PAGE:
McDonnell Douglas DC-8-72

A unique Workhorse: The McDonnell Douglas DC-8-72

Brisair 1969 McDonnell Douglas DC 8 72 landing
photo: Tomás Del Coro

This aircraft is one of its kinds due to its unique features. Although its production ceased in 1972, it is still in use in the aviation industry. It is difficult to forget such a masterpiece completely. Due to its features, it has been put to different uses.

Manufacturer:
McDonnell Douglas
Country:
United States
Manufactured:
1969 to: 1988
ICAO:
DC87
Price:
US$4.8 million (2012)

Specifications

Avionics:
Dual Collins VHF 21D, HF 628T-1 , TDR-94D
Engine:
4x CFM 56-2 C6
Turbofan
Power:
34,000 pound-force
Max Cruise Speed:
488 knots
904 Km/h
Approach Speed (Vref):
145 knots
Travel range:
9,800 Nautical Miles
18,150 Kilometers
Fuel Economy:
Service Ceiling:
42,000 feet
Rate of Climb:
2200 feet / minute
11.18metre / second
Take Off Distance:
3050 metre - 10,006.44 feet
Landing Distance:
2000 metre - 6,561.60 feet
Max Take Off Weight:
152,000 Kg
335,099 lbs
Max Landing Weight:
113,395 Kg
249,991 lbs
Max Payload:
19,000 Kg
41,887 lbs
Fuel Tank Capacity:
24,275 gallon
91,891 litre
Baggage Volume:
45.7 m3 / 1,614 ft3
Seats - Economy / General:
189 seats
Seats - Business Class:
Seats - First Class:
Cabin Height:
2.21 metre - 7.25 feet
Cabin Width:
3.51 metre - 11.52 feet
Cabin Length:
42.49 metre - 139.40 feet
Exterior Length:
48 metre - 157.48 feet
Tail height:
13.1 metre - 42.98 feet
Fuselage Diameter:
3.74 metre - 12.27 feet
Wing Span / Rotor Diameter:
42.3 metre - 138.78 feet
Wing Tips:
No Winglets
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Description

Development

Having manufactured DC-2 to DC-7 series of aircraft before 1952, McDonnell Douglas had become one of the most successful aircraft manufacturers. However, the company wasn’t interested in manufacturing jets before 1952. But by the end of 1952, the company had started mulling the idea of producing a jet. The idea received a nod and they hit the ground running with the design of their first jet.

The DC-8 series became the first jet series from the manufacturer. Its first DC-8 jet had 80 seats, four engines, and a cabin diameter of 11 feet. Also, it had a maximum weight of 190,000 lb. The range was estimated to be about 3,000 to 4,000 miles. It is needless to remind you that there have been countless modifications after that.

Design

This is a narrow-body plane, designed as a competitor for Boeing 707. And indeed, it gave Boeing a good run for their money. With its four engines, this air machine does a maximum speed of 932km/h. A length of 157 feet and 5 inches makes it clear that it was designed for commercial use.

Also, it has an exterior height of 42 feet and 5 inches and a wing span of 148 feet and 5 inches. When empty, it weighs 132,325 pounds and when fully loaded, it weighs 315,000. As at 1960, the aircraft was valued at $5.54 million. Between 1958 and 1972, several variants of the McDonnell Douglas DC-8 were designed and produced. Also, it has a maximum range of 4,830 nm.

Cabin/Seating

This particular aircraft can take a total of 192 people. It is designed for a cabin crew of only 3 people and it can take a maximum number of 189 passengers. However, subsequent variants of the plane can take more passengers because they are more spacious.

Regardless of the number of passengers, DC-8-72 has a maximum takeoff weight of 355,000 Lb, an operating weight of 166,500 Lb, a maximum payload of 114,700 Lb, and fuel capacity of 202,585 lbs.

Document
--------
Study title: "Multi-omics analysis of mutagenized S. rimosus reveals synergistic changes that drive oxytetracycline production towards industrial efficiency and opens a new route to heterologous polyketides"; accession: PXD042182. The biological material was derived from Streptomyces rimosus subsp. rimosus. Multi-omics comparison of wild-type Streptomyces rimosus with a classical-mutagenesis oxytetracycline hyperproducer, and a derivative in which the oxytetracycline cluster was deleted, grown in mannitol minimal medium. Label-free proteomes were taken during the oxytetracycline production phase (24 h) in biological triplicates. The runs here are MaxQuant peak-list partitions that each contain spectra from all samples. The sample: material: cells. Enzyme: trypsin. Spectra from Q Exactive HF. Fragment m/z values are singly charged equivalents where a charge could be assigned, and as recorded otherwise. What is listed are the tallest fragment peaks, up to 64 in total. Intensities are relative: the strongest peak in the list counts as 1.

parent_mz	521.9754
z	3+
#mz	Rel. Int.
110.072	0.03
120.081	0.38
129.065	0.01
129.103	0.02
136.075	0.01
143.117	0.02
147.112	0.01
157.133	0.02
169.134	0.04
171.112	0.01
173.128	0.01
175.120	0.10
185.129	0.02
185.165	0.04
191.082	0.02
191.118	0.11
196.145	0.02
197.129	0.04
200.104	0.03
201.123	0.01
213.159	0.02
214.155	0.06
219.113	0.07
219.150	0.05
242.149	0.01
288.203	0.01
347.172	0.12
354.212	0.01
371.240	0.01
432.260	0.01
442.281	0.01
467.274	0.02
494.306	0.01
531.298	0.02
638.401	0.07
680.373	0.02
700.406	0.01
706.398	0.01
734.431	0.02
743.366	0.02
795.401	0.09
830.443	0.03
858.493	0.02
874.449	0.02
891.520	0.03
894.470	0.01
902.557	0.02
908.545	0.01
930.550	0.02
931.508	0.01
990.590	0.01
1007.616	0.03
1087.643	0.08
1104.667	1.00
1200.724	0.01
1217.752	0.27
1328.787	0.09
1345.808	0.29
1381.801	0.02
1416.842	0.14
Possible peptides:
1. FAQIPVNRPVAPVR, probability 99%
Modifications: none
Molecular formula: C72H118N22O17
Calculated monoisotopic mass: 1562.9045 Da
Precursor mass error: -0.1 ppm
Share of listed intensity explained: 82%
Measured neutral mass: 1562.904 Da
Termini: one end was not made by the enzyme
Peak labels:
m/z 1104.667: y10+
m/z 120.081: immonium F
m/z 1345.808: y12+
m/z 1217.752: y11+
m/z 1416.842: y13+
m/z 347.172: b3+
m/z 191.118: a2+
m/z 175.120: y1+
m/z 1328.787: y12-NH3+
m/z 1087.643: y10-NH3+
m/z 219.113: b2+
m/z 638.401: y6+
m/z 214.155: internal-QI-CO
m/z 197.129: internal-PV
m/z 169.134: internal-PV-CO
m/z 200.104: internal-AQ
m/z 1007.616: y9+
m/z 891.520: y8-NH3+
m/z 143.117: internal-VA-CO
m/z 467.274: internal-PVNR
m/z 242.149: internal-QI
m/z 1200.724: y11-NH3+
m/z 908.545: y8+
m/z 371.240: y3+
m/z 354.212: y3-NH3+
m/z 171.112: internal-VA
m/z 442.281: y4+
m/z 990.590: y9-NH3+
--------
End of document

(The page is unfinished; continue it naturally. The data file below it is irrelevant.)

Performance

One of the reasons why this super machine is still in use despite being out of production is its outstanding performance. It offers a normal cruise of 479 kts and an economy cruise of 459 kts. Its landing distance is 6500 feet, while its balanced field length is 10,000 feet.

One feature that is responsible for its impressive performance is the availability of four 56-2 C6 engines. It is believed that even if one of the engines is not fully operational, this plane will still perform satisfactorily.

Applications

Although it was designed for other applications, it has been modified several times to support NASA’s airborne science missions. The jet transport was manufactured in 1969, but it was acquired by NASA in 1985. One feature that must have attracted NASA is its ability to fly at altitudes from 1,000 feet to 42,000 feet for up to 12 straight hours.

That’s probably because most NASA missions span about six to ten hours. In addition to that, this aircraft can carry up to 30,000 pounds of scientific equipment and instruments, while still having enough room for up to 45 people, with flight crew included. Its suite of sensors and data systems can be tailored towards specific missions. This means that the aircraft is flexible.

Currently, apart from the one being used by NASA, many DC-8 planes are being put to private use. In addition to that, it is still in commercial service. Skybus Cargo Charters has three of them, the Peru-based CFS Air Cargo is currently making use of one, and Trans Air Cargo also has three in its fleet of aircraft. Finally, the Disaster Relief Organization is currently operating one DC-8.

Notable accidents or incidents

On July, 11, 1991, a Nigerian Airways’ DC-8 aircraft, tagged flight 2120, crashed with 261 people on board. So far, the plane has been involved in 46 hijackings. Overall, as at 2015, the DC-8 model had witnessed a total of 146 incidents, which have led to about 2,256 fatalities. These incidents include some hull-loss accidents.

All McDonnell Douglas Aircraft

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